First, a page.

Saturday, February 22, 2014

Game Diary - I'm loving Lightning Returns.


I think the Final Fantasy XIV: A Realm Reborn beta is up on PS4 right now - it seems intelligent to give it a shot, given my affection for XI Online, but I've avoided it entirely. I think, worst-case scenario, I might like it.

That would be awful.  MMOs are a double-edged blade in that, in video game terms, they are somewhat the alpha and omega.  A video game's principal pursuit, one could say, is the rendering of an artificial reality for the player to lose themselves in - and few genres are more capable than the MMO at utterly absorbing a player and their imagination.

World of Warcraft addiction is a well-documented affliction - I myself would get up, go to work, come home, play WoW until I was ready to pass out and crash.  Rinse, repeat for years on end.  Literally.  There's a /played command in the WoW console, and my /played tally was in the years when I finally tore myself free of that virtual prison.

The play of MMOs is often the worst you'll ever find - a dangling carrot that's always just out of reach, the pursuit of which is never quite fun.  No, there but for the grace of God go I - but, again and thankfully, I haven't felt very tempted to - because something downright miraculous has occurred.

Stylin'.

I'm really enjoying Lightning Returns : Final Fantasy XIII.  Or at least, I'm enjoying it enough that I look forward to coming home and playing it every day, exploring more of its world, gaining new strength and seeing Lightning generally be a total fucking badass.

This is deeply weird.  I have never, ever, ever really enjoyed a core Final Fantasy game.  I've tried repeatedly for years - but Lightning Returns is the only one that I really feel like I want to see through to the end (naturally, this occurs with two day-one purchases due to arrive in four days).

Chamberlain's already written quite a bit on the subject - but what you need to know about Lightning Returns is that it is both quite traditional and totally insane in terms of RPG standards.  For example, this is an RPG that doesn't include experience points in any way, shape or form.  You don't level Lightning up.

Period.

Lightning's method of returning lost Moogles home must be seen to be appreciated.
She does get steadily stronger - but only via the completion of quests, which instantly grant you more life, strength and magic points.  You can find and purchase new outfits for her, which - in addition to being at times badass, sexy and stylish, are often the only way to grant her the most powerful spells and attacks.

She can equip three different "schema" - outfits - into battle, switching between each instantaneously with a tap of R1, and each outfit always comes with its own active skill (like a powerful melee strike with a desirable passive effect), and can then be customized with standards like block, attack or magic spells.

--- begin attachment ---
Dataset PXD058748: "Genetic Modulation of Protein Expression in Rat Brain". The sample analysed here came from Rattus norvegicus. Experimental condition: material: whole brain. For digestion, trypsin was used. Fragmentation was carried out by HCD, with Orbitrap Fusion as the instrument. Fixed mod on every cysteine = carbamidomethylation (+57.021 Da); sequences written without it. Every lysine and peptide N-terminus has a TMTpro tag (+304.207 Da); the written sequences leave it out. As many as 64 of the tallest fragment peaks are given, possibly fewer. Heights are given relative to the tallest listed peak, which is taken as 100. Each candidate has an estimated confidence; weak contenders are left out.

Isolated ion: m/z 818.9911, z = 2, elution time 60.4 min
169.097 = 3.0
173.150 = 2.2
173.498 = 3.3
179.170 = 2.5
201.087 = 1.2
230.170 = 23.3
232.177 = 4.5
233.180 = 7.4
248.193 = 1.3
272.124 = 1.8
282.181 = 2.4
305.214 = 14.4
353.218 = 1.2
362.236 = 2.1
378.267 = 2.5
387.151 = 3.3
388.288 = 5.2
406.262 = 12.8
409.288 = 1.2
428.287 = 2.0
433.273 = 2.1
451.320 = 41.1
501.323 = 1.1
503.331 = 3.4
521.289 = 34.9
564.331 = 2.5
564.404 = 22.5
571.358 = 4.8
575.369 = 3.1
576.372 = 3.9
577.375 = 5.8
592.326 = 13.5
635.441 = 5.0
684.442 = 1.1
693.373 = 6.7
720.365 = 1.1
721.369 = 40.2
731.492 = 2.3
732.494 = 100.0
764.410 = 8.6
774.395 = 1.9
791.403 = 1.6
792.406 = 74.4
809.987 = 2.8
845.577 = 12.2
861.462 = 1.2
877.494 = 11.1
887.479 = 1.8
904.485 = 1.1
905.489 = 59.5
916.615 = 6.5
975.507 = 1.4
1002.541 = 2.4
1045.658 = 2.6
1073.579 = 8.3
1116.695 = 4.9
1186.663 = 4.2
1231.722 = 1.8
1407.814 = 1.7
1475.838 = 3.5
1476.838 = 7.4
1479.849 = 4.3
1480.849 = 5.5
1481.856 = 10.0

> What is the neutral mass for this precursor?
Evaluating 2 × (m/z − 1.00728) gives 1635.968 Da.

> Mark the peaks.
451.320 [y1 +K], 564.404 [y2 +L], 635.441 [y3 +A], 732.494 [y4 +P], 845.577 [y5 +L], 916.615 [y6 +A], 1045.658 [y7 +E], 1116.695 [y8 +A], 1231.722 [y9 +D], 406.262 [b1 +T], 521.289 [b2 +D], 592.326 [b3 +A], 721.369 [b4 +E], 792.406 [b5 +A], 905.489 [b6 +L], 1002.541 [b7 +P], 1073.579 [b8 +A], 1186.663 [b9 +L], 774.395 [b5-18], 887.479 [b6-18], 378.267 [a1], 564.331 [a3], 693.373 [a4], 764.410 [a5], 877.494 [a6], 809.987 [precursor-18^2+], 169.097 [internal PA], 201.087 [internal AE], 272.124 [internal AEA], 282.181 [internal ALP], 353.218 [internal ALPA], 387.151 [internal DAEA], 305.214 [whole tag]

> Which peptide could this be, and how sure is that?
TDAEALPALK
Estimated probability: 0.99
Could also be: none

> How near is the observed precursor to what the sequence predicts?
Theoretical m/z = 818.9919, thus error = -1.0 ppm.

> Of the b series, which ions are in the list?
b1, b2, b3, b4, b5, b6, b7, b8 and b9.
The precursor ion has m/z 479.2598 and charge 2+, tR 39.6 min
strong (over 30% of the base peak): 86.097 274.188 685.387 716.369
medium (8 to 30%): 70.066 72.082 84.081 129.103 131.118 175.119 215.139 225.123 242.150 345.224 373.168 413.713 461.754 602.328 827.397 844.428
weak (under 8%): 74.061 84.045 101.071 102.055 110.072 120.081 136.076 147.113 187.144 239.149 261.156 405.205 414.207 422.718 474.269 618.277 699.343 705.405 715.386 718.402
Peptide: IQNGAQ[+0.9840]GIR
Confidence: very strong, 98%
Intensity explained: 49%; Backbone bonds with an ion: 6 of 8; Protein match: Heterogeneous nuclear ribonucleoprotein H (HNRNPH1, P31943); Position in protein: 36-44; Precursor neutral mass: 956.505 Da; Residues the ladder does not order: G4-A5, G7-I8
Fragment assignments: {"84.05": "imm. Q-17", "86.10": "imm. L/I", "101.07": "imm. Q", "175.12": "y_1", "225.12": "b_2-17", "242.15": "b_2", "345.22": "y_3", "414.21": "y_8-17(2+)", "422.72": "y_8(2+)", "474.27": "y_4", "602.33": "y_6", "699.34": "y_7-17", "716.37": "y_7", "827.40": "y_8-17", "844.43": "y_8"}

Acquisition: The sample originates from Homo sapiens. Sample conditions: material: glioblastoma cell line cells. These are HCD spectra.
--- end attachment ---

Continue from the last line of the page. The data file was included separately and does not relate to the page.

Right now my opening schemata is called 'Passion Rogue' - it came pre-equipped with powerful second-tier debuffs I hadn't seen before.  I now begin each battle by tapping square, triangle, circle and X in quick succession to lay down Slow, Deprotect, Deshell and Imperil before switching to either my hard-hitting (and blocking) melee outfit or my souped-up caster gear and unleashing the pain - which has made previously powerful enemies like Reavers such pushovers that I can farm them for the precious Energy Points they grant.

Now, I have no idea what "Imperil" actually does - and fuck this game for not explaining what any ability does, anywhere - but it makes my magic hit harder after I cast it, so I'll keep it up.


Defeating enemies grants you a sliver's worth of EP - energy points - which you'll almost always spend on freezing the clock and buying yourself an extra in-game hour to run around, complete quests and save the world.  In-game time is the most precious commodity you have, as the world will end in six days.

The entire population knows the world will end soon, by the way - but they're pretty easy-going about it.  They've all been cursed with immortality for the past half-millennium, and kinda' feel like the apocalypse would be preferable to this hellish and unnatural eternal life.

It's very weird - but it's weird in all these ways that make it more interesting, more endearing.  It's traditional in all the things you want from an RPG.


You wander across a sprawling, magical overworld with a day-night cycle, attacking enemies as they appear on the field like you would in an action-RPG - which then brings you in to the game's very weird, very fast-paced, quite satisfying combat system.

You go here and there, meeting folks, completing quests, earning new abilities and becoming steadily stronger - the core of any good RPG is here, and well-represented - but where the standard RPG formula can be spiced up, made more interesting, more efficient, Lightning Returns does its best to offer something creative and original.

I'm gonna' go keep playing it.  And by the way,


I started replaying Gravity Rush on breaks at work, and..?

It's so good.  It makes me think back to last fall when everyone way saying Tearaway was "finally" the Vita's killer app.

No, son.  No, not by a long shot.  Gravity Rush is fantastic in all ways.  Nice story, gorgeous visuals, fantastic animation, wonderful music, totally fun and very unique gameplay.  If you have a Vita and you haven't played it, do yourself a solid and download Gravity Rush.  If you're walking through a store and you see it, buy Gravity Rush.

You owe it to yourself to experience this.

No comments:

Post a Comment